2. Constraints should be used to formulate formulas into the excel solver.

3. Understand the effects of modified design parameters to the weight and cost of pile

foundation.

1. Understand how to use every clause from the Australia and New Zealand standards that

is related to the designing of pile foundations.

2. Software able to execute all values for to compare and identify the best outcomes.

3. Compilation of a standard that is suitable to Fiji climate and condition to different types

of weather experience in Fiji.

4. Detailed investigations of complex engineering problems using research-based

knowledge in implementation of PEB Capstone Design Project

Liu (2012) stated that pile design optimization is defined as minimum cost of the foundation,

while maintaining satisfactory performance. Their concept highlights the pile optimization

problem at the initial design stage. Where they consider the pile characteristics (number, length,

and diameter) and pile layout by using an improved automatic grouping genetic algorithm

(AGGA) to attain simultaneous optimization of pile size and layout.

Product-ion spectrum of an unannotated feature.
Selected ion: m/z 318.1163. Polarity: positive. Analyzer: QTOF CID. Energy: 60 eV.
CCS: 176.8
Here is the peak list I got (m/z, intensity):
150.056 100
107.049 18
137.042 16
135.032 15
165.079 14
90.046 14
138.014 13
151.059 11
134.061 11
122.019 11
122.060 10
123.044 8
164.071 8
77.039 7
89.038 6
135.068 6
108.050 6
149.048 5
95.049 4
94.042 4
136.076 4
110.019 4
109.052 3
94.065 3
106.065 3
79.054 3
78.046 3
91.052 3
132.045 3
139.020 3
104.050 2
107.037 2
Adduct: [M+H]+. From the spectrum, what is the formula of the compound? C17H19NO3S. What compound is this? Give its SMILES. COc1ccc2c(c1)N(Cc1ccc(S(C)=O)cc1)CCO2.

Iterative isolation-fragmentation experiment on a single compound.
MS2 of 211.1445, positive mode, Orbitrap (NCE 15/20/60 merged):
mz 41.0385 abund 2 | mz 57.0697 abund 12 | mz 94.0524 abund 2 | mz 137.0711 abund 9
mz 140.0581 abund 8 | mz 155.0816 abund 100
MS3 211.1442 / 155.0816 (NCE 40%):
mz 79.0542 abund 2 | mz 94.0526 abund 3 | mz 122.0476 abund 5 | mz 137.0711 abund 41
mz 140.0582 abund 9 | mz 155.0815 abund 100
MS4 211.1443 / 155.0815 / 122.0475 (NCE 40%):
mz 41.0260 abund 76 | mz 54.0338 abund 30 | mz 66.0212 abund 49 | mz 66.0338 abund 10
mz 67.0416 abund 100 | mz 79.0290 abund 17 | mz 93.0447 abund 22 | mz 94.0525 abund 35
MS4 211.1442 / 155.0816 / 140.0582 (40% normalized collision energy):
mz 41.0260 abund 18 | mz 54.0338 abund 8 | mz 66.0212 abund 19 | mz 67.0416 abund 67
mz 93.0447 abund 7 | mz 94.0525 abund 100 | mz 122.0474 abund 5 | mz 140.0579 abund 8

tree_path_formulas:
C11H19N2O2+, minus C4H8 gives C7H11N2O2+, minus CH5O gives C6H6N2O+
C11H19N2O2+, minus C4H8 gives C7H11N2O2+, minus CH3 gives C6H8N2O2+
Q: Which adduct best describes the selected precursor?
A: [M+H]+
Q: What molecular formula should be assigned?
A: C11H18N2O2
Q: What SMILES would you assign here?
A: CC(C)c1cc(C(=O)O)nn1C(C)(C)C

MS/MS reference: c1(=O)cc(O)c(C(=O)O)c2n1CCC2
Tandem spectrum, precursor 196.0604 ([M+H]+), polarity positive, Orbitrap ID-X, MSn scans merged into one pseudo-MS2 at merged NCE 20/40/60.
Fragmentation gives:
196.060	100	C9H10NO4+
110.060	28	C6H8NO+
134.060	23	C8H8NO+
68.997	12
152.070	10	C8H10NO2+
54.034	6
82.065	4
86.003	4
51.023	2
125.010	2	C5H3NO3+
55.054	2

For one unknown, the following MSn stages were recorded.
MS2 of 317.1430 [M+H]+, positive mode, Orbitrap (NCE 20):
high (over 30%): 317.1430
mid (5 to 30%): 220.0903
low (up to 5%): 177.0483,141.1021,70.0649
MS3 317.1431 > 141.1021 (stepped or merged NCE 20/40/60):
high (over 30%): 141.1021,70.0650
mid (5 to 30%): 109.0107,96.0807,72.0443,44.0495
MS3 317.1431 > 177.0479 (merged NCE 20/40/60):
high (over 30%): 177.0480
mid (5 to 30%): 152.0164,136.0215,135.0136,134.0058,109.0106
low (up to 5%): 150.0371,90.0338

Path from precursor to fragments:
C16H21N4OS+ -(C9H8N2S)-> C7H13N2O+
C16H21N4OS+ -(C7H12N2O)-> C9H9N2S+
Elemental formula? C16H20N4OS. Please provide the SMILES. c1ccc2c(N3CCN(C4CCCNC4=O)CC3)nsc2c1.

Finally, Liu (2012) found out that the automatic grouping genetic algorithm (AGGA) achieves

the optimization of pile foundation and design variable grouping with a remarkably effective

search method. The improvements with the crossover and penalty function increase the

efficiency of AGGA. The effectiveness of the proposed approach is illustrated by two practical

projects, and the innovative and economical conceptual designs which fulfill all constraints and

minimize the cost are obtained.

Another investigation, Y. Cao (2014) indicated the problems set out to optimize the design,

construction and monitoring of CFG pile compound foundation using numerical simulation

technology and put forward for consideration that the reason for cost increment is the empirical

selection of design parameters.

Y. Cao (2014) has been found to be empirical with regard to the selection of design parameters